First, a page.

Federal student loan borrowers are currently required to complete counseling only twice – once before taking out their first loan, and once upon completing or exiting their program. Thousands of schools use the online student loan counseling tools offered by the Department of Education to provide this counseling. These tools have greatly improved over the years, including through modernizing and streamlining the format, and more fully integrating existing income-driven repayment options into loan repayment plan explanations, as we’ve long recommended. However, by requiring consumer testing of a new online annual counseling tool developed by the Department of Education, the bill passed by the House recognizes that more can and should be done to ensure that the information students receive about their loans is relevant and easy to understand. Students can easily become overwhelmed by the complex information and new terms and concepts related to student loans and repayment. Consumer testing is critical for designing counseling that avoids such common pitfalls and maximizes the potential of counseling to support students making consequential decisions about how to pay for college every year.

The bill also includes a key provision that requires loan counseling to advise students to exhaust their federal student loan eligibility prior to considering riskier private loans, and to provide information about important consumer protections that are unique to federal student loans. This guidance is critical: data show that over half of students who take out private loans having remaining federal student loan eligibility.[1]

Too many students face a financial reality that necessitates borrowing to cover the cost of college; and for students facing the largest financial barriers, not borrowing means not pursuing or completing a degree at all. While loan counseling on its own – however improved – will not solve the problem of college affordability or prevent potentially burdensome student debt payments, it is key to ensuring that students are at least equipped with the necessary understanding of federal loan terms, including options for repayment, before they sign on the dotted line. We thank Representatives Guthrie and Bonamici for their longstanding leadership on this issue, and urge the Senate to follow the House’s direction in making these bipartisan, common sense reforms to student loan counseling.

[1] TICAS analysis using the U.S. Department of Education’s National Postsecondary Student Aid Study (NPSAS), 2015-16.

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The gainful employment rule enforces the Higher Education Act’s requirement that all career education programs receiving federal student aid “prepare students for gainful employment in a recognized occupation.” The rule uses debt-to-earnings ratios to assess whether career education programs at public, nonprofit, and for-profit colleges are leaving their graduates with reasonable debt burdens. Programs that exceed allowable thresholds—those consistently leaving their graduates with more debt than they can repay—must improve or lose eligibility for federal funding.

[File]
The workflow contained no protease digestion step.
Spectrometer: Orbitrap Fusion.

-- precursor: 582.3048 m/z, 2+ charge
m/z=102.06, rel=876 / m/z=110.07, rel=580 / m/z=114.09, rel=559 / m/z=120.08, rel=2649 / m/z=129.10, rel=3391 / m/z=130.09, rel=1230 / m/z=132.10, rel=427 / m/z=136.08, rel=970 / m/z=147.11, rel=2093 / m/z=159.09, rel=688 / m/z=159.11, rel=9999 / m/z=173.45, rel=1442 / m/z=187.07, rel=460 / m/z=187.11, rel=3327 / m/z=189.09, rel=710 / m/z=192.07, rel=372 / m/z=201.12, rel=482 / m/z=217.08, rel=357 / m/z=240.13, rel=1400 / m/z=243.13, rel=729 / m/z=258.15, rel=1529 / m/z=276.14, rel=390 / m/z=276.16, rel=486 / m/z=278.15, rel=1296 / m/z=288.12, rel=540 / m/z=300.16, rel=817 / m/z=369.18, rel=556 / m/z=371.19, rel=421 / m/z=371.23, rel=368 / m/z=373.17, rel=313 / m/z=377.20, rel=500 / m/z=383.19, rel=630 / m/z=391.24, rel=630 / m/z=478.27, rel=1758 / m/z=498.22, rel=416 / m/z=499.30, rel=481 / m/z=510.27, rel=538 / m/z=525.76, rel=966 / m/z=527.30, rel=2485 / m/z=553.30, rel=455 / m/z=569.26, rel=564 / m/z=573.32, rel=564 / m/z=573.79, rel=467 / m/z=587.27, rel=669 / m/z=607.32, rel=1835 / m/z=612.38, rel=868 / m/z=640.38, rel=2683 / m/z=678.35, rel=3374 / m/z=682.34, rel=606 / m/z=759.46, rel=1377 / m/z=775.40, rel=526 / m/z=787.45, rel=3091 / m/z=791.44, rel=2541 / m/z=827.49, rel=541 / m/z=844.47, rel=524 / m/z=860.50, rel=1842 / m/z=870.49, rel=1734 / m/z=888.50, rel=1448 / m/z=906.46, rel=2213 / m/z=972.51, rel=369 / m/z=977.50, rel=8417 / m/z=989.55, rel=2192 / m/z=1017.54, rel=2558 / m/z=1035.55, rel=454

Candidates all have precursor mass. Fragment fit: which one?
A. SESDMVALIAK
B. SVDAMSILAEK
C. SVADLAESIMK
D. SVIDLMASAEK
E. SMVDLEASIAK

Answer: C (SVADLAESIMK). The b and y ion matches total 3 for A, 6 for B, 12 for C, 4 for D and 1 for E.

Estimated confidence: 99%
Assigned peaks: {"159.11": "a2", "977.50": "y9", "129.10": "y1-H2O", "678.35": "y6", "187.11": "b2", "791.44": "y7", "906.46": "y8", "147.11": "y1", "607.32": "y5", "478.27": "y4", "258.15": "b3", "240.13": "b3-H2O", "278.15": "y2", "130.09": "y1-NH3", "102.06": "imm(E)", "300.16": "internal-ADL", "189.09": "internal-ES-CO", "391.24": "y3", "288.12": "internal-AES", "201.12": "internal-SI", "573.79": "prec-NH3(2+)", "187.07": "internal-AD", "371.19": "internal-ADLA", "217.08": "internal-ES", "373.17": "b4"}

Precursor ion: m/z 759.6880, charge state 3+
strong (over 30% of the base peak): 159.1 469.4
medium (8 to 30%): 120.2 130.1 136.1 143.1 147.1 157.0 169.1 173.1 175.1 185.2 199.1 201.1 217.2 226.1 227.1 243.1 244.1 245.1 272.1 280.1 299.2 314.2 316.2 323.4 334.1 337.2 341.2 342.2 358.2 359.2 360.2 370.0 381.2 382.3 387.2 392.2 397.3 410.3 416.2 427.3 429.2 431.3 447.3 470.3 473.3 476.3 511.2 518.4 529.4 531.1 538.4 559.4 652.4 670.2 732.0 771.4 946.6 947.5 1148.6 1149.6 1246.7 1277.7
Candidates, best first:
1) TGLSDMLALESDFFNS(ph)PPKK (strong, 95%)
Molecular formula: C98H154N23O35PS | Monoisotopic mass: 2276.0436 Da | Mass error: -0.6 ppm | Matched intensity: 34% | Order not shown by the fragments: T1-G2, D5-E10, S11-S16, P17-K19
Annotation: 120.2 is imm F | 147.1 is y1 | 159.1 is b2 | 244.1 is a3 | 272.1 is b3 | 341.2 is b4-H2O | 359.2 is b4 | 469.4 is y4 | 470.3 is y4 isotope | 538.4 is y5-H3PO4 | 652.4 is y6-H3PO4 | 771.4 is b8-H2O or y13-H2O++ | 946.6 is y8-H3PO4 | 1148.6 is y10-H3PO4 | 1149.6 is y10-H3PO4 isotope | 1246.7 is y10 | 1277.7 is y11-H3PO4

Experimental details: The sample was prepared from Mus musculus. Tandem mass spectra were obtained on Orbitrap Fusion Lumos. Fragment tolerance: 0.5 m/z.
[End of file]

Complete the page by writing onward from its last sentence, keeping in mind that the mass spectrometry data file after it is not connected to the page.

The gainful employment rule is needed to prevent programs like those from bilking students and taxpayers. Yet the Department of Education has proposed rescinding the gainful employment rule completely, which would be costly in several ways. Our new analysis illustrates one aspect of the cost to students – quantifying how much they borrowed to attend the worst-performing career education programs.

A single round of Department of Education data showed that more than 350,000 students graduated from the worst-performing career education programs with nearly $7.5 billion in student loan debt. Those programs, rated as “failing” or “zone” in the Department’s existing gainful employment rule, would eventually lose access to federal financial aid if they did not improve.

The table below shows the five states with the most failing and zone program graduates, and the amount they borrowed to attend those programs. For example, more than 56,000 students graduated from the worst-performing programs at California colleges, with $930 million in debt to repay.

(college location)

Graduates at failing and zone programs

Amount borrowed to attend failing and zone programs
















Most of these students graduated in 2010-11 or 2011-12, though smaller programs included graduates over a 4-year period. Note that some colleges based in these states have branch campuses in other states (e.g., ITT Technical Institute, University of Phoenix, and DeVry University); due to data limitations, all graduates are counted under the state where their college’s main campus is located. To see the full state-by-state table and details about our methodology, see our new factsheet.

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By Diane Cheng (TICAS), Rachel Fishman (New America), and Laura Keane (uAspire)

Financial aid award letters are crucial tools for students and families to determine which colleges are within reach, but many letters are difficult to decipher and compare. TICAS’ December 2017 analysis of almost 200 award letters, and New America and uAspire’s June 2018 analysis of over 500 award letters from unique institutions found numerous ways in which those letters are inconsistent, confusing, and in many cases misleading to students – such as omitting costs, grouping grants and loans together, using different terms for the same type of aid, and not calculating a bottom-line net price to show how much the student and family will have to cover.